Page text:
Bengaluru ranked lowest in urban governance: Survey

Twenty-nine cities were evaluated on over 150 parameters by a non-profit organisation Janaagraha and Bengaluru was found to be heavily lacking in terms of policies and implementation.

Bengaluru ranked lowest in urban governance: Survey
Photo courtesy: Twitter/@vik21_yadav

(Written by Nischita Verrendra)

It is bad news for the citizens of Bengaluru as the IT capital of the country has been ranked lowest for urban governance in a latest survey conducted by the city-based non-profit organisation Janaagraha. According to the Annual Survey of India's City Systems (ACICS) 2017 Bengaluru is in last position with a dismal score of 3. The survey is a study of the quality of governance in cities by assessing the laws, policies, institutions and institutional processes that are together referred to as City-Systems.  

Pune ranks at the top of the list with a score of 5.1, followed by Kolkata, Thiruvananthapuram and Bhubaneshwar being given a 4.6 score. Surprisingly joining Bengaluru at the bottom is Chandigarh with a score of 3.1. "The parameters are broadly clubbed under four components, urban planning and design, urban capacity resources, empowered and legitimate political representation and transparency, accountability and citizen participation", says Anil Nair, Deputy Head, Advocacy and Reforms, Janaagraha.

Twenty-nine cities were evaluated on over 150 parameters and Bengaluru was found to be heavily lacking in terms of policies and implementation. "Bengaluru has been slipping. In 2015 it was ranked 13, last year it was in the 16th place and this year it is 23. Bengaluru did not take up any reforms that it said it would. For example, a forward-looking legislation like The Karnataka Municipal Accounting and Budgeting Rules 2006 (KMABR) was not passed. Bengaluru is also one of the few cities that has a one-year mayoral term, apart from Mumbai and Delhi, which is a mockery of the three-tier government. Unfortunately, for mainly political reasons, to ensure the state government continues to exert a strong influence over the city, there is reluctance to devolve powers to Bengaluru. That has affected the scores too", says Nair. 

But while the ranking is certainly a cause for concern for Bengaluru, there is little reason for the top ranked Indian cities like Pune and Kolkata to rejoice. Pune's top score of 5.1 comes nowhere close to other democratically run international cities like London and New York that have scores of 8.8 and Johannesburg with 7.6. Indian cities are ranked only in the range of 3-5. "It is a matter of utter shame that from a city governance perspective Bengaluru ranks last. That said, the Indian cities that are ranked closer to the top are nowhere near cities like New York and London. This is only a relative ranking", says Tara Krishnaswamy, civic activist and co-founder of Citizens for Bengaluru.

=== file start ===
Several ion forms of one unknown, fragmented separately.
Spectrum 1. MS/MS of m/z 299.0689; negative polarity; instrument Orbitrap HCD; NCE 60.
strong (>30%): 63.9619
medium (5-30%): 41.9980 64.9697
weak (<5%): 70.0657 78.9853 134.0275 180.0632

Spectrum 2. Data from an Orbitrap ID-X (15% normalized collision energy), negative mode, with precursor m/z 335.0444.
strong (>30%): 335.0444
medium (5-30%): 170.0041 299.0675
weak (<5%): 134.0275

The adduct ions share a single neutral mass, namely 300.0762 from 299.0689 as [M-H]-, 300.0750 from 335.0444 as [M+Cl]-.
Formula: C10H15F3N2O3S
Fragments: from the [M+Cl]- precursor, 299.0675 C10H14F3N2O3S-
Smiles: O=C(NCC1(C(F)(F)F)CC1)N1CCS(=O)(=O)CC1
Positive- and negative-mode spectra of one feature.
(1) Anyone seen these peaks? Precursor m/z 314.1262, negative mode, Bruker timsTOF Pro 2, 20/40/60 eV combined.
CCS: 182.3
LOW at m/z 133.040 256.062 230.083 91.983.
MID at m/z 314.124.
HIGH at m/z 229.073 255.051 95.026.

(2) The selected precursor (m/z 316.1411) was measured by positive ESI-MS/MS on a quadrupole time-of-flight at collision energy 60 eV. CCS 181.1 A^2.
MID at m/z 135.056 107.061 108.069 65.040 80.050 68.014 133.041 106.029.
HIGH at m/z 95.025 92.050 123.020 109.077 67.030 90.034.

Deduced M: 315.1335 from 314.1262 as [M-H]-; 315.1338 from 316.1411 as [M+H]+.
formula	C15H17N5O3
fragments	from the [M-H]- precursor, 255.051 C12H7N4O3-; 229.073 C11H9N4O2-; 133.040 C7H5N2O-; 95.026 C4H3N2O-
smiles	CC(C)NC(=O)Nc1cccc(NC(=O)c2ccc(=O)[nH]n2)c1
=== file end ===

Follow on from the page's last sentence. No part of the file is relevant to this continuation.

The survey though is certainly a shot in the arm for the strong citizen activism in Bengaluru. As despite showing plenty of enthusiasm, the citizens are denied a part in the decision making and implementation process, this survey has lent more ammunition to resident groups that have been mounting pressure on the administration to implement favourable policies. "The planning is flawed. There is no metropolitan planning committee that is empowered to do the planning. Plans are released by random agencies like BDA and foreign consultants. This essentially means that I cannot hold anyone accountable. Local urban experts are not at all consulted in the process. Citizen participation is in a pathetic condition. The 74th Amendment mandates every corporation to have ward committees that consist of ordinary citizens who act like watchdogs. Despite the Karnataka High Court ordering formation of ward committees, they have never met. Though citizens are active in Bengaluru, they are not given a systematic way to participate in the process." says Tara. 

But how are some of the better off cities like Bengaluru and Chandigarh featuring at the bottom of the list? "The survey does not look at quality of life or ease of doing business. What it looks at is the framework by which the city is governed now, which would give us an idea as to whether the city will be sustainable in the next 10-15 years. Sadly the situation is not encouraging in all Indian cities, be it the garbage issue in Mumbai, frequent floods in Chennai or the traffic issue in Bengaluru. The governance framework in India tends to be very outdated. Hence, the laws and policies have not kept pace with the growth of the cities. Bengaluru might be a desirable destination today, but it might not be able to sustain a few years down the line," says Nair.

(This report was first published on wionews.com)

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